By Magate Phala – Item 3 (4) of Schedule 8 (Code of Good Practice: Dismissal) of the Labour Relations Act, 66 of 1995 provides that it is generally inappropriate to dismiss an employee for a first offence, except if the misconduct is serious and of such gravity that it makes a continued employment relationship intolerable. Examples of serious misconduct, subject to the rule that each case should be judged on its merits, are gross dishonesty, assault, gross insubordination, etc.
Sub-item 5 of Schedule 8 supra provides further that when deciding whether or not to impose a penalty of dismissal, the employer should in addition to the gravity of the misconduct consider factors such as the employee’s circumstances (including length of service, previous disciplinary record and personal circumstances), the nature of the job and the circumstances of the infringement itself.
In his book entitled Dismissal (Juta, 2014) at page 211, Professor John Grogan remarked as follows regarding Mitigating Factors:
“Mitigating factors should be considered after the employee has been found guilty of the offence; whether there are mitigating (or aggravating) factors constitutes a separate inquiry. A variety of considerations may be relevant when considering a plea in mitigation. These include a clean disciplinary record, long service, remorse, the circumstances of the offence, whether the employee confessed to his misdemeanour and any other factors that might serve to reduce the moral culpability of the employee. An employer is not required to take mitigating factors into account merely because the evoke sympathy. The test is whether, taken individually or cumulatively, they serve to indicate that the employee will not repeat the offence”
Dishonesty is generally regarded as behaviour that is untrustworthy, deceitful or insincere and intended to mislead another person. In Nedcor Bank Ltd v Frank & others (2002) 7 BLLR 600 (LAC), it was held that: “Dishonesty entails a lack of integrity or straightforwardness and in particular, a willingness to steal, cheat, lie or act fraudulently … and it is normally used to describe an act where there has been some intent to deceive or cheat.”
According to Mischke (The breakdown of trust: Operational perspectives on the appropriate sanction” (2010) 19 CLL 71),
“Trust becomes an issue in dishonesty-related misconduct, such as theft, unauthorised possession, fraud or misrepresentation. In cases such as these, the employee’s truthfulness and honesty are placed in question, and, clearly, an employer would indeed be hard-pressed to place trust in an employee who is guilty of theft or fraud”.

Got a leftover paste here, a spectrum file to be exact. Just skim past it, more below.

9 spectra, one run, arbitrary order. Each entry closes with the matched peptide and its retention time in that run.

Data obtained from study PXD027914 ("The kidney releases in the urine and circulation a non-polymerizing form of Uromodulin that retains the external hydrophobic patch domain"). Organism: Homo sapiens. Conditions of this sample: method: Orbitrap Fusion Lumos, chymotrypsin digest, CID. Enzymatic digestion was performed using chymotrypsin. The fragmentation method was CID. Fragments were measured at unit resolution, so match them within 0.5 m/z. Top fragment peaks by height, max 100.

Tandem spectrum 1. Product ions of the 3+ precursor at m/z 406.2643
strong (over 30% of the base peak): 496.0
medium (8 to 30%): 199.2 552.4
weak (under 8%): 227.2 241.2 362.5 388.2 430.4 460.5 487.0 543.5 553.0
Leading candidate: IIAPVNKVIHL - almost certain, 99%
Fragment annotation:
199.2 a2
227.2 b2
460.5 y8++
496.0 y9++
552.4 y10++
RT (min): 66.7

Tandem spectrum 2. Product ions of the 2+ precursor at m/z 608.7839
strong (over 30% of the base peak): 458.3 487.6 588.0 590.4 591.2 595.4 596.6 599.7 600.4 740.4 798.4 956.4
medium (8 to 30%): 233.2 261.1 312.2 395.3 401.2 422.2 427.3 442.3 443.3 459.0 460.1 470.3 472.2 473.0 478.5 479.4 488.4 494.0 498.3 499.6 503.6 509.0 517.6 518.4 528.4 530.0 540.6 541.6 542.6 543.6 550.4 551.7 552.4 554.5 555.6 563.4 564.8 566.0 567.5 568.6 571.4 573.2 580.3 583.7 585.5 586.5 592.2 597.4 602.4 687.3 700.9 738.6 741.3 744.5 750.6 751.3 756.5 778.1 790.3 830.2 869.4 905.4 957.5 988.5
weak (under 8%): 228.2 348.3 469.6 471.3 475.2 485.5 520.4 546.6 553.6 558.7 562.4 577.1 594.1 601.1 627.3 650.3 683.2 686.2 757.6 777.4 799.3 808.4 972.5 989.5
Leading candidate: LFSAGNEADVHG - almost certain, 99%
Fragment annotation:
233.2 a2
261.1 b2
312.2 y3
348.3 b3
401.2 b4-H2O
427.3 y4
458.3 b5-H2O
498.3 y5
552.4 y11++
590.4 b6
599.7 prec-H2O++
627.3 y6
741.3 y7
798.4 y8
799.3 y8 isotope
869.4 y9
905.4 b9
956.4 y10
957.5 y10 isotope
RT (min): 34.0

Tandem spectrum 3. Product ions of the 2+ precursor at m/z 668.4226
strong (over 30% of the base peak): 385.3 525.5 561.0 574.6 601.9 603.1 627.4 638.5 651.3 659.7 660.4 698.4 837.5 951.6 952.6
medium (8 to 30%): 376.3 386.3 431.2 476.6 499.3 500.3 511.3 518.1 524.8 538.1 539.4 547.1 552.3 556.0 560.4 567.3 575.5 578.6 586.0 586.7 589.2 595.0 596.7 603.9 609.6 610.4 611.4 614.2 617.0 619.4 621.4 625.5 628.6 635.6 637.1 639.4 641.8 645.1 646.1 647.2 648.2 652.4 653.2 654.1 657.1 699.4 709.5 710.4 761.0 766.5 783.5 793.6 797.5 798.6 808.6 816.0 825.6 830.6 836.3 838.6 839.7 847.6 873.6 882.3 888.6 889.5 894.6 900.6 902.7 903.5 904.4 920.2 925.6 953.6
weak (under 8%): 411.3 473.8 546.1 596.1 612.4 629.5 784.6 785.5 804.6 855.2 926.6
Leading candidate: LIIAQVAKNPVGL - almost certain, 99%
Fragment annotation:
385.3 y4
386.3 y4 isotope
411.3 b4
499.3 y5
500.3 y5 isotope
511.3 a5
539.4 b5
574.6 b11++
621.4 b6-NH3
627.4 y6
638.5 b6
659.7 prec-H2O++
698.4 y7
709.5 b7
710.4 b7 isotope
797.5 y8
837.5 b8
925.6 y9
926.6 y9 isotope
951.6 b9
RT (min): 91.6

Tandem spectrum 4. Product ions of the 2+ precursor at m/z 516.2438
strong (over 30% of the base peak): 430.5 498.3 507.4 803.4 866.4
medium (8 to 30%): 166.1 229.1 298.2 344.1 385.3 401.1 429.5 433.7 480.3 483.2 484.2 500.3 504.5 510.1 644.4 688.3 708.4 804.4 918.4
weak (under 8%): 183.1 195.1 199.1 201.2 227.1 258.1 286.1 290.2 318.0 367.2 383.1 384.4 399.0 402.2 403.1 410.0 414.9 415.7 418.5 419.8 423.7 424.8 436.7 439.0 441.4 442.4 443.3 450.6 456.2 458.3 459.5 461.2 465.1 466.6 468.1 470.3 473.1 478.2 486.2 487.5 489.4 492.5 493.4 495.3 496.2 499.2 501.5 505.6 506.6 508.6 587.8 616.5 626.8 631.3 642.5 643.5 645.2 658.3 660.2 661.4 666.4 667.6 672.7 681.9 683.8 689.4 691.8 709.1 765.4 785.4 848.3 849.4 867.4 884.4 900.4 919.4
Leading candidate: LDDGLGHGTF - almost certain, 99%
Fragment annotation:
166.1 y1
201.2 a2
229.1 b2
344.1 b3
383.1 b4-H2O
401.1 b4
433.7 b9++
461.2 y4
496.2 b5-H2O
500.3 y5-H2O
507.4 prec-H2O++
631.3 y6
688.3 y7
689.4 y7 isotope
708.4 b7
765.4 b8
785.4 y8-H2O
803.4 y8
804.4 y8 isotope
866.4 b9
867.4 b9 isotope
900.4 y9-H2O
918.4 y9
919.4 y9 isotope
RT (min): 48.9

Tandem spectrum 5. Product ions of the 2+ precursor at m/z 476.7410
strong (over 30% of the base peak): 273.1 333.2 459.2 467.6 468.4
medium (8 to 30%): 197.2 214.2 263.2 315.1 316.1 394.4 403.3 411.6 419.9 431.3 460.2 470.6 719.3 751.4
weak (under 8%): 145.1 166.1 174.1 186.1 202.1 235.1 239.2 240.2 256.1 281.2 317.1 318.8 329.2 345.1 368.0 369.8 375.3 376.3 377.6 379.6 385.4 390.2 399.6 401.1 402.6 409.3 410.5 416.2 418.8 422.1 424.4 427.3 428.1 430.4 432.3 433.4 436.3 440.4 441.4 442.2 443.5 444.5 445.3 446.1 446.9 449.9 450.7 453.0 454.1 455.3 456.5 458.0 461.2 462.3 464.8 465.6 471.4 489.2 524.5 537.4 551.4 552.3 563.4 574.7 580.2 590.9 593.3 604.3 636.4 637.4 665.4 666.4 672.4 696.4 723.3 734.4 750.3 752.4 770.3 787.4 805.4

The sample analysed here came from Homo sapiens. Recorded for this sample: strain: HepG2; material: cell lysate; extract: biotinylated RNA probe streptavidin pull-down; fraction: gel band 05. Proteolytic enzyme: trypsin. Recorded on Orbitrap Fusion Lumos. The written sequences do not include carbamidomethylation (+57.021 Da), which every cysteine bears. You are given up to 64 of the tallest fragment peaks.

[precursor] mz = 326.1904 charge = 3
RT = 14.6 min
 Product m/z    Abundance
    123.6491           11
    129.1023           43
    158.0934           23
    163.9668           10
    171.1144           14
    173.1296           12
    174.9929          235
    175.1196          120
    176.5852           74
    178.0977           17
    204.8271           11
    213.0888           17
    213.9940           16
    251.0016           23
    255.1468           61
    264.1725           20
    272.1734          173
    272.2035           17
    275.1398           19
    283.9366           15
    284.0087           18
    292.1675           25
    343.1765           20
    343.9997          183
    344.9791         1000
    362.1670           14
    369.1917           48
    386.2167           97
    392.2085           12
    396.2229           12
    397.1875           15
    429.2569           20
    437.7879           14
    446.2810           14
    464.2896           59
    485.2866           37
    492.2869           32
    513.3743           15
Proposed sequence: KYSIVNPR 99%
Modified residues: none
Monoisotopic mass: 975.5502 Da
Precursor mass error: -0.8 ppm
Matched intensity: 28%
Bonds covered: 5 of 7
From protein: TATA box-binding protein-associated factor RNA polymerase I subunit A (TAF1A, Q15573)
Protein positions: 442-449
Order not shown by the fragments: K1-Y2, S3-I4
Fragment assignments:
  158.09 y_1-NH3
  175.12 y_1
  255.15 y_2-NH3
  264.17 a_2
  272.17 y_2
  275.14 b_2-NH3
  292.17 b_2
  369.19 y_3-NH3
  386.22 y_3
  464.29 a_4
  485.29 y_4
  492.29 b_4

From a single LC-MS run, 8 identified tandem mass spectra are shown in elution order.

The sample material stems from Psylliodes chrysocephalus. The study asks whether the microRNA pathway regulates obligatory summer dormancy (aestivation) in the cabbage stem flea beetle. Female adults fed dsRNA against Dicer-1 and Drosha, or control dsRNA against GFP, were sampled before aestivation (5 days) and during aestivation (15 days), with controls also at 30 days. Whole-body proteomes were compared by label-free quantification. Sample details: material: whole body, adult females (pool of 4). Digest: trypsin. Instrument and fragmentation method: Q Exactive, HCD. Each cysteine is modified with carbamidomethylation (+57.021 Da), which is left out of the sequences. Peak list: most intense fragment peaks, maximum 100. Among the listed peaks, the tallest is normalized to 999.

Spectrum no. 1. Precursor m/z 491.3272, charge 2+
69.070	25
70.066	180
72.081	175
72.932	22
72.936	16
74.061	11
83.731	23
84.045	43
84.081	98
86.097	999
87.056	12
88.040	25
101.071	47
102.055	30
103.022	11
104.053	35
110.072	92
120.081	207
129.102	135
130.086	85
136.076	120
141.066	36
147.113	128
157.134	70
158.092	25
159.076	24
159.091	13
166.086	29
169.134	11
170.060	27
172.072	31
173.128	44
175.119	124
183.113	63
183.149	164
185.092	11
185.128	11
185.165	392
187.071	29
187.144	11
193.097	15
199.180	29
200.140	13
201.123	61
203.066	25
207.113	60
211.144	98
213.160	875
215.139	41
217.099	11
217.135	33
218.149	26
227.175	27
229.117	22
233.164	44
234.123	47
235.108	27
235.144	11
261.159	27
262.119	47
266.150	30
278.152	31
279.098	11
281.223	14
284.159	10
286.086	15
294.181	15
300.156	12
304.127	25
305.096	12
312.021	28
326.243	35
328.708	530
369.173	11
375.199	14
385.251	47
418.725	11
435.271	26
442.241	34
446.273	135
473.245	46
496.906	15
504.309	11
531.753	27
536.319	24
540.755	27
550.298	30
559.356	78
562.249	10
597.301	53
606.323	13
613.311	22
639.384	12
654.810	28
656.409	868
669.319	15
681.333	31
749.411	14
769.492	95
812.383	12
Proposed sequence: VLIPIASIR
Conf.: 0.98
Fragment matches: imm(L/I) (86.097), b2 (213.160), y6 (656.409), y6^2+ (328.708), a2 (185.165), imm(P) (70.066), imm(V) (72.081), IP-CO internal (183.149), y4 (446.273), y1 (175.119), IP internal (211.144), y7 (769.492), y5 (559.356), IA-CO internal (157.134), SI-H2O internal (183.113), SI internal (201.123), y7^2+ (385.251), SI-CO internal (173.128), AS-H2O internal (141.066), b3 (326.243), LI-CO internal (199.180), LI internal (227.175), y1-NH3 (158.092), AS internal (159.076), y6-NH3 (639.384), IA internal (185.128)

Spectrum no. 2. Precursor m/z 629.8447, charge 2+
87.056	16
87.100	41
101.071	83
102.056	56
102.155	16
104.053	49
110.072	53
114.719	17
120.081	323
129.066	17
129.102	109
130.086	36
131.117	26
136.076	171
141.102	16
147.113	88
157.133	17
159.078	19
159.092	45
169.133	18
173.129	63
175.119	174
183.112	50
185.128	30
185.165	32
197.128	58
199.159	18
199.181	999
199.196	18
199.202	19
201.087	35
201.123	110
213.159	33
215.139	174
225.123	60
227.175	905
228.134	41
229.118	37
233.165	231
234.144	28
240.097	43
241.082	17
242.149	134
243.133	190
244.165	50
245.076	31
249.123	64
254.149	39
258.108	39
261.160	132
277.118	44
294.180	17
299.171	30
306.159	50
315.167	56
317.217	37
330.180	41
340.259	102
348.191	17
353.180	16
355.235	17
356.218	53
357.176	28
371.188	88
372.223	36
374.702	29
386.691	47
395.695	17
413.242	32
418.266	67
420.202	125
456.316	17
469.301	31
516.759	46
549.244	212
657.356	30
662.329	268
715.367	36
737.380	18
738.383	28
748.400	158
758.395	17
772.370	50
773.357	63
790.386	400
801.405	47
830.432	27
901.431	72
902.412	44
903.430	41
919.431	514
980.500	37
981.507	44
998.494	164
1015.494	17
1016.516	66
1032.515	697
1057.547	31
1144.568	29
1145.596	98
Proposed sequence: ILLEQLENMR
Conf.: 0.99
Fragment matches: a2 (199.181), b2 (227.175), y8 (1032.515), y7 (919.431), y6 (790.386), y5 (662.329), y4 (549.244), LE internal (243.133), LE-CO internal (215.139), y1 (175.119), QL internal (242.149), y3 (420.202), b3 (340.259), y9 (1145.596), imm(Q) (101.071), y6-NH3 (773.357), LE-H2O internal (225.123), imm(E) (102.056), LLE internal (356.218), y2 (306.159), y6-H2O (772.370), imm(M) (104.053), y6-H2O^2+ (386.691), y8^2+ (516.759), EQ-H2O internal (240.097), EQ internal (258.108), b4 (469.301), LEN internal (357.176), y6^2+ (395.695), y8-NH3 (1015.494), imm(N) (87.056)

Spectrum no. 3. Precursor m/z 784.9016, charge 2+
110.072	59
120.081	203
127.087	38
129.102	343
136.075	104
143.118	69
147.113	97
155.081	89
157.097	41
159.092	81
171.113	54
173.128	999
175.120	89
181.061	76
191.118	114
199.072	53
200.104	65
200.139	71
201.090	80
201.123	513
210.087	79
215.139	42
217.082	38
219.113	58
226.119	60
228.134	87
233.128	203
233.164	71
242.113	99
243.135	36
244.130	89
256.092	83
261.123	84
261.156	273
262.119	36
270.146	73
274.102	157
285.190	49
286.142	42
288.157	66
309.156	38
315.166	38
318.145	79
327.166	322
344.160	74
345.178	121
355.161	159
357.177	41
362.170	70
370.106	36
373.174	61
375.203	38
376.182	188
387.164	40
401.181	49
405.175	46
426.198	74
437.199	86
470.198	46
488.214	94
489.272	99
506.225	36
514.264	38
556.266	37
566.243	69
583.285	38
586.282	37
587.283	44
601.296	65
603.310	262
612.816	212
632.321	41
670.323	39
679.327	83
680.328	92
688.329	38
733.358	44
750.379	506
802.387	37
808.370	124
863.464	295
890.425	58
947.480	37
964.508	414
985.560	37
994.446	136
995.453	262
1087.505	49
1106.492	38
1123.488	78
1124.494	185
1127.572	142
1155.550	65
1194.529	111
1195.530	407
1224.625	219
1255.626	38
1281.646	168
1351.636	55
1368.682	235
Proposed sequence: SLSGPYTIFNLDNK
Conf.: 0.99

In Toyota SA Motors (Pty) Ltd v Radebe & others (2000)21 ILJ 340 (LAC) at 344C-F, it was held as follows:
‘Although a long period of service of an employee will usually be a mitigating factor where such employee is guilty of misconduct, the point must be made that there are certain acts of misconduct which are of such a serious nature that no length of service can save an employee who is guilty of them from dismissal. To my mind one such clear act of misconduct is gross dishonesty. It appears to me that the commissioner did not appreciate this fundamental point. I hold that the first respondent’s length of service in the circumstances of this case was of no relevance and could not provide, and should not have provided, any mitigation for misconduct of such a serious nature as gross dishonesty. I am not saying that there can be no sufficient mitigating factors in cases of dishonesty nor am I saying dismissal is always an appropriate sanction for misconduct involving dishonesty. In my judgment the moment dishonesty is accepted in a particular case as being of such a serious degree as to be described as gross, then dismissal is an appropriate and fair sanction.’
The Labour Appeal Court has consistently followed an approach laid out early in the jurisprudence of the Labour Court in Standard Bank SA Limited v CCMA and Others  6 BLLR 622 (LC) at paragraphs 38-41 where Tip AJ said:
“It was one of the fundamentals of the employment relationship that the employer should be able to place trust in the employee… A breach of this trust in the form of conduct involving dishonesty is one that goes to the heart of the employment relationship and is destructive of it.”
In De Beers Consolidated Mines Ltd v CCMA and Others (2000) ILJ 1051 (LAC) at1058I-J, the Court further pointed out that “[t]he seriousness of dishonesty – ie whether it can be stigmatised as gross or not – depends not only, or even mainly, on the act of dishonesty itself but on the way in which it impacts on the employer’s business.”
In Kalik v Truworths (Gateway) and Others , 1 BLLR (LC) the Labour Court held that an employment relationship “….broken down as a result of an act of dishonesty can never be restored by whatever amount of mitigation. The underlying reason for this approach is that an employer cannot be expected to keep dishonest workers in his/her employ. The other reason for this is to send an unequivocal message to other employees that dishonesty will not be tolerated.”
In SAPPI Novoboard (Pty) Ltd v Bolleurs (1998) 19 ILJ 784 (LAC) at para 7, the Court held as follows:
“It is an implied term of the contract of employment that the employee will act with good faith towards his employer and that he will serve his employer honestly and faithfully.… The relationship between employer and employee has been described as a confidential one. The duty which an employee owes his employer is a fiduciary one ‘which involves an obligation not to work against his master’s interests’… If an employee does ‘anything incompatible with the due or faithful discharge of his duty to his master, the latter has a right to dismiss him’….”
Written by Magate Phala, who specialises in Labour Law and writes in his private capacity. For more information, kindly contact Magate Phala at email@example.com